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King County Executive
Dow Constantine


Executive Constantine submits proposal to help get guns out of the hands of domestic violence abusers

Summary

In a supplemental budget request, King County Executive Dow Constantine proposed an additional $650,000 for the King County Prosecuting Attorney’s Office and Sheriff’s Office to better enforce court orders to surrender weapons when civil protection orders are issued.

Story

King County Executive Dow Constantine included $650,000 in additional funding for the Prosecuting Attorney’s Office and Sheriff’s Office to increase enforcement of Orders to Surrender Weapons and Protection Orders, including Extreme Risk Protection Orders.

“For too long, those seeking protection from their abusers have been left wondering whether the system is doing all it can to keep them safe,” said Executive Constantine. “It should be simple and consistent: when there’s a protection order, the guns should be removed. By making sure we have the tools and resources to vigorously enforce laws already on the books, we live up to our commitment to protect all those who seek to escape domestic violence and begin a new life.”

An estimated 4.5 million women in the United States have been threatened with a gun held by their intimate partner. When a gun is present in a domestic violence situation, the woman is five times more likely to be murdered. In 54 percent of domestic violence homicides in Washington between 2006-2015, the defendant had previously been ordered to surrender firearms.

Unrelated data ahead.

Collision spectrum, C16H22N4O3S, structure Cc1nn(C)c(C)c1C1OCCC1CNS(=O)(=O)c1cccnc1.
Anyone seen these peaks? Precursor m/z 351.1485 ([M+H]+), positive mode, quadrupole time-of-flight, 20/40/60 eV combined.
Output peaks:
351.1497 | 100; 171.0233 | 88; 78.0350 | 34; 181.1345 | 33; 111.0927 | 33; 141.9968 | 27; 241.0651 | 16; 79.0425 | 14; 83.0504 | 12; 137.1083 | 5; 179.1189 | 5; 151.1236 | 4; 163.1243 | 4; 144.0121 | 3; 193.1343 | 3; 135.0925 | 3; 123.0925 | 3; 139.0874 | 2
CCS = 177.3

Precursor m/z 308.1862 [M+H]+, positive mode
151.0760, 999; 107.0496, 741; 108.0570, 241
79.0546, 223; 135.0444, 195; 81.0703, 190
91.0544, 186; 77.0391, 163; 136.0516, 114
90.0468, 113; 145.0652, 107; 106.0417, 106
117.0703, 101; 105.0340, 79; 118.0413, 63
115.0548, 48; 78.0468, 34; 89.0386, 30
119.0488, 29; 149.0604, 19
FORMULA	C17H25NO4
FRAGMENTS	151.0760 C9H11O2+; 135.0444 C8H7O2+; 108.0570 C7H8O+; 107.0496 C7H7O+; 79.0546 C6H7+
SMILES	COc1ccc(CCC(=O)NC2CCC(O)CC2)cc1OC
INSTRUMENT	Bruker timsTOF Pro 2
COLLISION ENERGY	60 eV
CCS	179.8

After years of advocacy from survivors and families, the Legislature in 2014 unanimously strengthened federal laws prohibiting domestic violence abusers from having access to weapons when certain Protection Orders are issued by Superior Courts, District Courts or Municipal Courts.

However, no resources were provided to implement the law. Available data shows that very few firearms are currently being surrendered, and enforcement is sporadic.

Last year, the King County Board of Health unanimously passed a resolution supporting a review of potential new actions to more effectively keep victims safe.

Led by Judge Anne Levinson (ret.), a workgroup recommended best practices for enforcing these orders across all jurisdictions in King County, and establishing a new multi-jurisdictional, regional team that will manage the data entry, service, tracking, enforcement of the orders and the receipt, storage and return of surrendered firearms.

The Executive’s funding request to the King County Council would support four new positions within the King County Prosecuting Attorney’s Office: a firearms prosecutor, a victim advocate, a paralegal, and a staff person to help quickly resolve problematic orders and provide additional information to the Court. The Executive’s request would also support two positions in the King County Sheriff’s Office - a detective and records specialist who will be assigned to the team.


Quotes

For too long, those seeking protection from their abusers have been left wondering whether the system is doing all it can to keep them safe. It should be simple and consistent: when there’s a protection order, the guns should be removed. By making sure we have the tools and resources to vigorously enforce laws already on the books, we live up to our commitment to protect all those who seek to escape domestic violence and begin a new life.

Dow Constantine, King County Executive